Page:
Molly and Lucy Prochaska have been in the lemonade business for the past five years. They sell lemonade, iced tea, and Arnold Palmers (50 cents for a small cup, $1.00 for a large.)  They also sell popsicles at fifty cents a piece, which is a new addition this year.

They’ve got a cash register, lots of signage. They're also located close to downtown, so there's a good amount of foot traffic from the Ann Arbor Art Fairs.

But 12-year old Molly says business just isn’t what it used to be:

MOLLY PROCHASKA: The first year was really nice, we got lots of money. But after that, when the economy started to go down we didn’t get as much money.

JENNIFER GUERRA: You think it had to do with the economy?

MOLLY PROCHASKA: Probably. People didn’t want to spend as much. They wanted to save their money.

The girls made around $200 their first year. Molly is saving up her lemonade money to buy a camera; Lucy wants to buy an iPad.

But it's not all doom and gloom at the lemonade stand. Molly says business this year is picking up a bit. She says that could mean one of two things: the economy's picking up, or more people are coming because it's "super hot out."

Also, side note, it looks like Molly and Lucy might have to step up their game now that a new lemonade stand popped up a block away. Not only is the new stand charging less for a cup, but they also use fresh lemons.

Auto/Economy
3:20 pm
Thu July 21, 2011

U.S. government ends Chrysler investment; Fiat takes over

The U.S. government is no longer invested in Chrysler.
Ricardo Giaviti Flickr

WASHINGTON (AP) - The Treasury Department says it has ended its investment in Chrysler LLC after Italian automaker Fiat SpA purchased the U.S. government's remaining holdings in the auto company.

Fiat paid $560 million to the Treasury Department for the government's 98,000 shares. Fiat has run the company since it emerged from bankruptcy protection in June 2009.

Treasury provided a total of $12.5 billion to Chrysler and its financing arm after the recession hampered auto sales and sent Chrysler and General Motors to the brink of collapse. The funds came from the government's $700 billion bank bailout fund.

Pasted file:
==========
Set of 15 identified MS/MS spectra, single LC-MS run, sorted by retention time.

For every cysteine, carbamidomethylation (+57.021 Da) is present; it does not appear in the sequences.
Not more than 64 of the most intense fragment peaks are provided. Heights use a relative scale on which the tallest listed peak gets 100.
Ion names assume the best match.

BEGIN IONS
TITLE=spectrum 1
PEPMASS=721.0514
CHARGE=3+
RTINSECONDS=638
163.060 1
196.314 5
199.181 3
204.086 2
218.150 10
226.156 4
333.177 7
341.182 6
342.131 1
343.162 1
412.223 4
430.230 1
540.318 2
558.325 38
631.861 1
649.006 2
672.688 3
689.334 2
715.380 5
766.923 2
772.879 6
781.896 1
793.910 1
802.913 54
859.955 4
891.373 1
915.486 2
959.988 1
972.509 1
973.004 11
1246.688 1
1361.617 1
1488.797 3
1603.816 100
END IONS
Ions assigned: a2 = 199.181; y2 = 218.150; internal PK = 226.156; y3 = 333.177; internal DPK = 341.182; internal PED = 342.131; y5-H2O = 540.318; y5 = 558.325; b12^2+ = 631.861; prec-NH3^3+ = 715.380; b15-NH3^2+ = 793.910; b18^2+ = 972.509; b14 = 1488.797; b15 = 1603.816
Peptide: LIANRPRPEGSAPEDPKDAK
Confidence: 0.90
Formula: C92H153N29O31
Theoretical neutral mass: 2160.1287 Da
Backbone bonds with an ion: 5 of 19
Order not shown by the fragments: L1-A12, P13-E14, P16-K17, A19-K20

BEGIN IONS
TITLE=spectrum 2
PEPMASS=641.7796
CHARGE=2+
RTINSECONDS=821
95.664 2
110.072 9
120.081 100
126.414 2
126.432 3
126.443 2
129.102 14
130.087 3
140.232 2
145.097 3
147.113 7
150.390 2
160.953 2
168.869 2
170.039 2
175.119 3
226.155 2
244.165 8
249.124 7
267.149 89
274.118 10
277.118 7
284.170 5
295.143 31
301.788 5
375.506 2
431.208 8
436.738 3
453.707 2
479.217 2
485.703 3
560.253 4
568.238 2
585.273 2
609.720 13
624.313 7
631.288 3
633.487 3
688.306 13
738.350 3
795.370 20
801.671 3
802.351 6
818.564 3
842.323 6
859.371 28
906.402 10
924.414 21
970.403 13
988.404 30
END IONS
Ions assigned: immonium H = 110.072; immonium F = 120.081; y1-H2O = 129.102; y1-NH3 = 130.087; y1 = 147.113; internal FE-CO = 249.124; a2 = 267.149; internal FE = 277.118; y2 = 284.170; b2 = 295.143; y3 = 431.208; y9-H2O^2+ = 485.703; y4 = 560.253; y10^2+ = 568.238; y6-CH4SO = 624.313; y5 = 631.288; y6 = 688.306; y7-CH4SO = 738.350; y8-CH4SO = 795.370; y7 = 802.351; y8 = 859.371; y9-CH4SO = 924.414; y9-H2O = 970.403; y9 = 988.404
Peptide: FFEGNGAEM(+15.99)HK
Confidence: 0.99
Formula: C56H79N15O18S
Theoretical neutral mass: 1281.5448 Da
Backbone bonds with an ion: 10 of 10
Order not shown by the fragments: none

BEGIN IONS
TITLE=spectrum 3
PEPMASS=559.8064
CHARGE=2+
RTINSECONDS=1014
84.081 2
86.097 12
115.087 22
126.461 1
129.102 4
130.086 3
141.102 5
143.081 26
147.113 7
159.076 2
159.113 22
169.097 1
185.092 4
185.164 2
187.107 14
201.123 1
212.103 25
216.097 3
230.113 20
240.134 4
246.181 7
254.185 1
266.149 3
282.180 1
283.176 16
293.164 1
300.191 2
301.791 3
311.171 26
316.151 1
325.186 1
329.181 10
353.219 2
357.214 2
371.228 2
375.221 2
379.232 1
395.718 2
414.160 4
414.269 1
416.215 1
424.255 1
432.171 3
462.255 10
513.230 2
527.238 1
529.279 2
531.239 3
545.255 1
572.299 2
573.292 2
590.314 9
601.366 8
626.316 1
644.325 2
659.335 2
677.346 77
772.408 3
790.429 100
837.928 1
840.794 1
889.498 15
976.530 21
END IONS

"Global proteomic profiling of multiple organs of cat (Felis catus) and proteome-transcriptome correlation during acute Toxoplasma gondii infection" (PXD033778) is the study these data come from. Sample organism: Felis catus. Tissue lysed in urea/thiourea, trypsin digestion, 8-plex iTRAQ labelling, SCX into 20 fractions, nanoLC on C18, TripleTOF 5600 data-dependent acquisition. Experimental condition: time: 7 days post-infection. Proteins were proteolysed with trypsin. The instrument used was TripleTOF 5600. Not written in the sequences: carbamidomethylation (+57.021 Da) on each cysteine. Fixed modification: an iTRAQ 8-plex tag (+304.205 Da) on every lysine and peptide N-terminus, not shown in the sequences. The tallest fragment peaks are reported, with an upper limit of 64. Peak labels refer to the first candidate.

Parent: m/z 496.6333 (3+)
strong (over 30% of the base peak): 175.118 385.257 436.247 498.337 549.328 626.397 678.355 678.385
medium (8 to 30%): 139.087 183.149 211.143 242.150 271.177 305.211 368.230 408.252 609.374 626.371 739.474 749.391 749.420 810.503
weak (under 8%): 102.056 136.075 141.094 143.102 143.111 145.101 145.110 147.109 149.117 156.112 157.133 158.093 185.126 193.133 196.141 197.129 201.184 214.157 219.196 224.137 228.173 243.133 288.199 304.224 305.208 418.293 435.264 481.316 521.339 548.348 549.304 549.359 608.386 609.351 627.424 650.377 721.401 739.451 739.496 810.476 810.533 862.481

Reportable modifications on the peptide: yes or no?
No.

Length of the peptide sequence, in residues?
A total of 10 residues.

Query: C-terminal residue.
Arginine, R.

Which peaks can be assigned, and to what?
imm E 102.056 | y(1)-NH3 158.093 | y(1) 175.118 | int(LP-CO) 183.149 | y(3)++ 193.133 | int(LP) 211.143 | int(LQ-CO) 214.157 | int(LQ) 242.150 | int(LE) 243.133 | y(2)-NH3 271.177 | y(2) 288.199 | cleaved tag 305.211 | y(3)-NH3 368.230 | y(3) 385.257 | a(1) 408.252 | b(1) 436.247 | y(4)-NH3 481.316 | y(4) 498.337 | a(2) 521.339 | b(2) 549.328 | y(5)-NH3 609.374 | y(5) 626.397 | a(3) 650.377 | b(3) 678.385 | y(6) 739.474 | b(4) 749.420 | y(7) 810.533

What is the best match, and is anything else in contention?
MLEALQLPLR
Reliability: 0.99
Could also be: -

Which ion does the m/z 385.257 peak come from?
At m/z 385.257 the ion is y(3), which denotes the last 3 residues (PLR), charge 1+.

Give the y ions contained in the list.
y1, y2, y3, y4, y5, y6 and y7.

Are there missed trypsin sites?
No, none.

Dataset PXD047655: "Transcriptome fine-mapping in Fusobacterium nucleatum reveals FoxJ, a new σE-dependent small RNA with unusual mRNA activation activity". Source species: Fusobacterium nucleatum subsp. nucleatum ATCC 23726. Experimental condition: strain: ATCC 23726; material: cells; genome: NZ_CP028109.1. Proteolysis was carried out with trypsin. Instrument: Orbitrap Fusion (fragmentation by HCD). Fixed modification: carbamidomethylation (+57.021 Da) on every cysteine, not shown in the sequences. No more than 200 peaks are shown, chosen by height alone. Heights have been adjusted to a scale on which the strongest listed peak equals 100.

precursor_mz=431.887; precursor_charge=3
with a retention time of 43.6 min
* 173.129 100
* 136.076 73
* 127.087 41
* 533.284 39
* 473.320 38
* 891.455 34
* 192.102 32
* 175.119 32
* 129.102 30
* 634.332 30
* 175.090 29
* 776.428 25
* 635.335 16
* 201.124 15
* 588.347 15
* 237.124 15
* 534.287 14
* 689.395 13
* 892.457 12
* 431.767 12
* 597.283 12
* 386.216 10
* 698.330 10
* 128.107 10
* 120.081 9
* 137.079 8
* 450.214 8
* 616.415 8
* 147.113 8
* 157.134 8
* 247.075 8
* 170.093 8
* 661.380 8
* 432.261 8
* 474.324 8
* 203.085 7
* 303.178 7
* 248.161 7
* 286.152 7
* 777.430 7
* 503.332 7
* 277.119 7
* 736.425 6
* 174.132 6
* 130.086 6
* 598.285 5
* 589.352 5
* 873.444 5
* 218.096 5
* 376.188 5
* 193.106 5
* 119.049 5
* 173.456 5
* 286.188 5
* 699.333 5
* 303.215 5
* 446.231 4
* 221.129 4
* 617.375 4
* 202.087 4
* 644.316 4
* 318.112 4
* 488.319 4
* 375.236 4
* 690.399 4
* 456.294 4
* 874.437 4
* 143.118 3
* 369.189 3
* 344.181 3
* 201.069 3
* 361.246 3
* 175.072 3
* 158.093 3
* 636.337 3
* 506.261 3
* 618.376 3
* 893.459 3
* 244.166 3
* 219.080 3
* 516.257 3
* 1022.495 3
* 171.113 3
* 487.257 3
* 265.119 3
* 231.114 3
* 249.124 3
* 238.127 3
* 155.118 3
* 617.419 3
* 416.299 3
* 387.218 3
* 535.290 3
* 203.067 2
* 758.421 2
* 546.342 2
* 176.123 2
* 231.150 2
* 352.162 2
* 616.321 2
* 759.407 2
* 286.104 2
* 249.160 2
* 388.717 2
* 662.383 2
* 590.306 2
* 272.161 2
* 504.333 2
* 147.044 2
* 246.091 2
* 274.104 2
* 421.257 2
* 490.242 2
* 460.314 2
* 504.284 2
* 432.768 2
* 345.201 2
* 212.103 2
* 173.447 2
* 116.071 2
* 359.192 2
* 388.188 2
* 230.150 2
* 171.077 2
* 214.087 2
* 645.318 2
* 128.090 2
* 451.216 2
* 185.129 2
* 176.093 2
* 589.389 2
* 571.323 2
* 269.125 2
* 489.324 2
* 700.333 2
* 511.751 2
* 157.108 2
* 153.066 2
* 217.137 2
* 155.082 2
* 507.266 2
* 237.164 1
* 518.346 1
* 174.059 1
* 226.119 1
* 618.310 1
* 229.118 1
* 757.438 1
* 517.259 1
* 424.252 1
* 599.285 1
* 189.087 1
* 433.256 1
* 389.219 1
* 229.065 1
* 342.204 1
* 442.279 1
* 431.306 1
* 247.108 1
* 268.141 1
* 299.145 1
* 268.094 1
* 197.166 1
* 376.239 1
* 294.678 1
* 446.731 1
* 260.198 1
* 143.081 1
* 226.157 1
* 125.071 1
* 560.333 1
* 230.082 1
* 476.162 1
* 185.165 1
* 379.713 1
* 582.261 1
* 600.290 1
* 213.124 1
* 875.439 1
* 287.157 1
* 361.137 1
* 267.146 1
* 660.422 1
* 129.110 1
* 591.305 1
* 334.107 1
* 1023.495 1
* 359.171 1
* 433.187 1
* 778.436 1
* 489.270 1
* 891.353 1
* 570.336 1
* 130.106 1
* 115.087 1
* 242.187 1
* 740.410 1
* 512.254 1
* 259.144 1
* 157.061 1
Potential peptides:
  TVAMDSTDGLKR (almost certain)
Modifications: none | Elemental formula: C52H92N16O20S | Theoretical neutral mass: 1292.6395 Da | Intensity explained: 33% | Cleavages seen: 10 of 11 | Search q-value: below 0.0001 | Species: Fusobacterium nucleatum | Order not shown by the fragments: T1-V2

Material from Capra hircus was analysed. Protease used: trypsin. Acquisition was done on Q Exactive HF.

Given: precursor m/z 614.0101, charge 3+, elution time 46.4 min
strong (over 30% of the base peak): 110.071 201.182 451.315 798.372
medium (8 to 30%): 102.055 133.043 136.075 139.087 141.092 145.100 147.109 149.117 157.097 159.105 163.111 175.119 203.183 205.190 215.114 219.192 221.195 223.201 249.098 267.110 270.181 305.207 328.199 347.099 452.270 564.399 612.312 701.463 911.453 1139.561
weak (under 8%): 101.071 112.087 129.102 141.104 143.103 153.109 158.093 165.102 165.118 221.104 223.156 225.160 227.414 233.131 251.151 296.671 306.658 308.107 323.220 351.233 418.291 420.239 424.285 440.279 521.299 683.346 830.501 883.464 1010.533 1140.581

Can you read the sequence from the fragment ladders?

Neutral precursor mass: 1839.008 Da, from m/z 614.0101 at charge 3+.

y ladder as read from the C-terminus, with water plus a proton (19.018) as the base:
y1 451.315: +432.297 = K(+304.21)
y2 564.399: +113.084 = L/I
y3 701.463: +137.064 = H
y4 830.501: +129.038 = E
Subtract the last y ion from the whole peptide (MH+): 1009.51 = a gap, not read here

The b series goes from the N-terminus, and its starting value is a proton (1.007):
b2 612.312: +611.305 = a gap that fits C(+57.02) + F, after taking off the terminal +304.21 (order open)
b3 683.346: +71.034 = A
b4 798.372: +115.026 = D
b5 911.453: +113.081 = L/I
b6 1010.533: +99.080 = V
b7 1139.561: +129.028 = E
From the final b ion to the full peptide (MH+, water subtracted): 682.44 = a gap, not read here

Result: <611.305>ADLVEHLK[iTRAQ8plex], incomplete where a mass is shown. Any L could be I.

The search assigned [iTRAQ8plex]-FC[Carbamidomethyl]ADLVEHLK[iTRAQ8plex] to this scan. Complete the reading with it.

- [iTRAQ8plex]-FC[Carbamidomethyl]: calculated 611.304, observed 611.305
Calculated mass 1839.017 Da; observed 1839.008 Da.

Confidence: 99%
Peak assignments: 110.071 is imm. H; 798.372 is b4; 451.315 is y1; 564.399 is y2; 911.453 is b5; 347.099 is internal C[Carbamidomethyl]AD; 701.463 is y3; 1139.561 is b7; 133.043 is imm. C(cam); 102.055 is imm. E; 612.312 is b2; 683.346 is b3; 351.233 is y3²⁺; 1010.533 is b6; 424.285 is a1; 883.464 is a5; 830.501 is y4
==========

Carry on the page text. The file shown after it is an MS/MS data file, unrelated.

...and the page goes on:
Since then, $11.2 billion of the assistance has been repaid, Treasury says. Chrysler repaid $5.1 billion in loans from the government in May. Treasury said it likely won't recover the remaining $1.3 billion.

Economy
11:02 am
Thu July 21, 2011

Whirlpool reports second quarter loss

thewildinvestor.com

Whirlpool is reporting a loss in its second quarter. The company says the loss is the result of a legal settlement. The company announced in June that it would pay $603 million to Brazilian bank Banco Safra S.A. to settle the 20 year old dispute.

From the Associated Press:

Whirlpool Corp. is reporting a second-quarter loss largely due to the settlement of Brazilian collection dispute, but its adjusted results topped Wall Street's expectations.

But the world's biggest appliance company said Thursday that it now expects full-year earnings at the low end of its previously reported range and shares dipped 3 percent in premarket trading.

Whirlpool lost $161 million, or $2.10 per share in the past quarter. That compares with a profit of $205 million, or $2.64 per share, a year ago. Excluding the settlement and other items, adjusted earnings were $2.76 per share. Revenue climbed 4 percent to $4.73 billion from $4.53 billion. Analysts expected earnings of $2.73 per share on revenue of $4.74 billion.

Whirlpool, whose other brands include Maytag and Kitchenaid, is based in Benton Harbor. Mich.

Changing Gears
9:28 am
Thu July 21, 2011

Growing the region's clean economy

Algal Scientific's demo project at an Ohio landfill.
Photo courtesy of Geoff Horst